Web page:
Torah Scrolls (‘Sifrei Torah‘ in Hebrew; the singular form is Sefer Torah). These are not part of the building or its fixtures, but are essential in every synagogue as the Torah (the text written in the scrolls) is the foundation of Judaism and the public reading of the Torahis a central part of synagogue services on Shabbat mornings and at various other designated times. The Torah scrolls are kept in the Ark, but are removed when they are to be read or on occasions such asSimchat Torah when congregants dance holding the scrolls to express the joy of the day. Torah scrolls are handled carefully and respectfully at all times. Synagogues usually have several Torah scrolls and not just one.

Bimah. This is a raised area in the central part of the synagogue; on it is a reading desk where the open Torah scroll is placed when it is being read. The area is raised partly to ensure that everyone is able to see the Torah scroll being read and partly to convey the importance of the activity of reading the Torah. There is a protective railing around the bimah to ensure no one accidentally falls off the bimah and is injured.

An open Sefer Torah (Torah scroll) lies on the reading desk on the bimah in this synagogue

An open Sefer Torah (Torah scroll) lies on the reading desk on the bimah in this synagogue

In some synagogues prayer services are also led from the bimah, but in other synagogues an amud(lectern) is used by the person leading the prayer service and this will be placed away from the bimah and at regular floor level. In synagogues with both a bimah and an amud, the prayer leader is often allowed to choose whether to lead the prayers from the bimah or the amud.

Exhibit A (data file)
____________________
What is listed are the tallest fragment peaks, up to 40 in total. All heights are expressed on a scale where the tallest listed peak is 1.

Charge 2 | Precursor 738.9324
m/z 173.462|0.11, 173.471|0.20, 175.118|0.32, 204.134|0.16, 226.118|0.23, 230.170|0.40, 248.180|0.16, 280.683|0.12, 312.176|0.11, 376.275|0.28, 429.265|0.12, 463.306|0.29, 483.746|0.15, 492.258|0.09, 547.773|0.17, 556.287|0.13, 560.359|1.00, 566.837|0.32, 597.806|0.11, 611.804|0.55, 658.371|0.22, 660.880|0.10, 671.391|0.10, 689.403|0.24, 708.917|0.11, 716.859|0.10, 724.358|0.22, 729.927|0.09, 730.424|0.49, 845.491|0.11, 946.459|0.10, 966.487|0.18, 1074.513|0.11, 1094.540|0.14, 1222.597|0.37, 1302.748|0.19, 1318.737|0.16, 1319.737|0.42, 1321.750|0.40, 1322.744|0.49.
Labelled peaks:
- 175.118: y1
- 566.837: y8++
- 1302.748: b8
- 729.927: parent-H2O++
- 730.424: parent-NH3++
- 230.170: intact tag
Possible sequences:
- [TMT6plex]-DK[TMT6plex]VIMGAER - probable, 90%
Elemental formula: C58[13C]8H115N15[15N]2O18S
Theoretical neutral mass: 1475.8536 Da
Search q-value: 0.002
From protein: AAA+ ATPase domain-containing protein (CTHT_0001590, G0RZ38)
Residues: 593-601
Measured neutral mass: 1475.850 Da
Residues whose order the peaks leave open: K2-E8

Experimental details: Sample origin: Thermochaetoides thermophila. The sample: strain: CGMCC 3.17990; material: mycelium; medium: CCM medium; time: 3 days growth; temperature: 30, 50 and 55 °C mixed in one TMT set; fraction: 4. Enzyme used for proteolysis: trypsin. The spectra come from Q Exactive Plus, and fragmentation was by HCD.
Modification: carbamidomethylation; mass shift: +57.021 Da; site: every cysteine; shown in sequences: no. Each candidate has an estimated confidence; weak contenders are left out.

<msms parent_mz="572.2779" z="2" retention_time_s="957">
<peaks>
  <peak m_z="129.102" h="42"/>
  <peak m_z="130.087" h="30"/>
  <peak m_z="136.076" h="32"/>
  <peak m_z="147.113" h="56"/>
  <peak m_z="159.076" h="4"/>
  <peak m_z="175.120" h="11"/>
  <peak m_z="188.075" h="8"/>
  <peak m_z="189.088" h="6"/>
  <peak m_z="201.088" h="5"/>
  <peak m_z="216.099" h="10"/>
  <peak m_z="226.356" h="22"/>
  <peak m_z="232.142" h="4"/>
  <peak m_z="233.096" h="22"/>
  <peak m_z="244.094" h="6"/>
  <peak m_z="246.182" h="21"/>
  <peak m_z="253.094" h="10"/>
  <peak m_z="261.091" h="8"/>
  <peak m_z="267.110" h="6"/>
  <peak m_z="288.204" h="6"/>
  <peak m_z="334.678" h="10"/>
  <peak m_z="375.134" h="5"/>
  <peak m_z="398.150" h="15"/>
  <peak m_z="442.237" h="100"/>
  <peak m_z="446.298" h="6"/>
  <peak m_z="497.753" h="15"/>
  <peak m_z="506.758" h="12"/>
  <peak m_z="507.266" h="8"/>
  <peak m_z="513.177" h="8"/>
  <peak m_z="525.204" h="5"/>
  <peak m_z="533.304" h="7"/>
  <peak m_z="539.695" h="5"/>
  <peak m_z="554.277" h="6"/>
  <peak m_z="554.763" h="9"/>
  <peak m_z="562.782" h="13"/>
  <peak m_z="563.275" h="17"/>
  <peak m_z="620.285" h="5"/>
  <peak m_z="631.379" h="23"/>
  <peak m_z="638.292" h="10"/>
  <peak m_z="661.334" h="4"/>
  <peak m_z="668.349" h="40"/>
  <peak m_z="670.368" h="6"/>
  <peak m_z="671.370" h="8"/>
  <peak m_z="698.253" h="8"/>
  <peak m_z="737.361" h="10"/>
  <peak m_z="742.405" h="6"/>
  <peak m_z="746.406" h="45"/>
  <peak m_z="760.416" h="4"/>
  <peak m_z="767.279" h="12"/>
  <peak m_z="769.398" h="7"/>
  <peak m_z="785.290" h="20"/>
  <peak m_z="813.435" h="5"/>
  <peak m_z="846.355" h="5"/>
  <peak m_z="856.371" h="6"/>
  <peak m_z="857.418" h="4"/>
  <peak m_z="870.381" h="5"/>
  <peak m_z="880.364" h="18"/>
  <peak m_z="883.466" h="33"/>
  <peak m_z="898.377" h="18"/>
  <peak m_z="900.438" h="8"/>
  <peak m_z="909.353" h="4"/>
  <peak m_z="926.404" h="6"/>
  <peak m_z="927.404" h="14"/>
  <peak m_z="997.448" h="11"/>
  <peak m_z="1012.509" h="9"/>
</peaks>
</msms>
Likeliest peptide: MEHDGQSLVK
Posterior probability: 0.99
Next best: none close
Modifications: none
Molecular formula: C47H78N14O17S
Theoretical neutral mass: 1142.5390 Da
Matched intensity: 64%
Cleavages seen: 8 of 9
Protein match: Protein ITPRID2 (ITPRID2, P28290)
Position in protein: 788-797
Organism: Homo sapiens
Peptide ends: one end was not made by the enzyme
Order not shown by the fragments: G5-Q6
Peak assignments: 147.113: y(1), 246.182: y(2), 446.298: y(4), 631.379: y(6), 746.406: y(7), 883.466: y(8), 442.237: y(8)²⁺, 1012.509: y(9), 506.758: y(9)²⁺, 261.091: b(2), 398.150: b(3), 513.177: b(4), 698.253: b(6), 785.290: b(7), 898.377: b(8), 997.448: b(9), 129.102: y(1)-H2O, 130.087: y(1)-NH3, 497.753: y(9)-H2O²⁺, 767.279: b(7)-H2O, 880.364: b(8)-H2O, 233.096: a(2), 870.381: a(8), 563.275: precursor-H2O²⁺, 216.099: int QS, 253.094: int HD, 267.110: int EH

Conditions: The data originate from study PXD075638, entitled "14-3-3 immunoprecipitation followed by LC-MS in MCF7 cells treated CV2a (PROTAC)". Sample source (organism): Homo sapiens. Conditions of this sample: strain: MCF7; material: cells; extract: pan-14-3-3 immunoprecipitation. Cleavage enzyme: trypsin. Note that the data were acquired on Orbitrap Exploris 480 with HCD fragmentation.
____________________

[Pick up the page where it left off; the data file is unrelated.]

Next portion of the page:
A Ner Tamid (Eternal Light) in a synagogue

A Ner Tamid (Eternal Light) in a synagogue

Eternal Light (‘Ner Tamid’ in Hebrew). Above and slightly in front of the Ark is a light which is left on continuously; this reminds us of both God’s eternal presence and of the menorah in the Temple, the western lamp of which remained miraculously lit.

Ten Commandments. Also above the Ark is a depiction of the Ten Commandments. Although rabbis stress that the commandments in the Ten Commandments (known as Aseret haDibrot or ‘the 10 Sayings’ in Hebrew) are not any more significant than other mitzvot (commandments) in the Torah, nevertheless they are felt to encapsulate the rest of the Torah.

Maxim. Synagogues also have a maxim placed above the Ark. In most Australian synagogues this consists of the Hebrew phrase Da lifnei mi atah omed, ‘Know before Whom you stand’, a reminder to the congregation of God’s presence and to behave appropriately and with decorum.

It is also worth noting what is not found inside synagogues – statues and other depictions of the human body (stained glass, paintings etc) which the rabbis feel verge towards idolatry and therefore should be avoided.


Why are Reform synagogues called ‘temples’ and not ‘synagogues’?

The first Reform temple opened in Hamburg, Germany, in 1811. Reform Judaism rejected many aspects of Orthodox Judaism including belief that the historic Temple in Jerusalem will one day be rebuilt. Orthodox Judaism also allowed the name ‘temple’ to be used to refer only to the historic Temple in Jerusalem. Reform Judaism adopted the name ‘temple’ for its synagogues to symbolise its rejection of Orthodox attitudes and beliefs about the Temple in Jerusalem.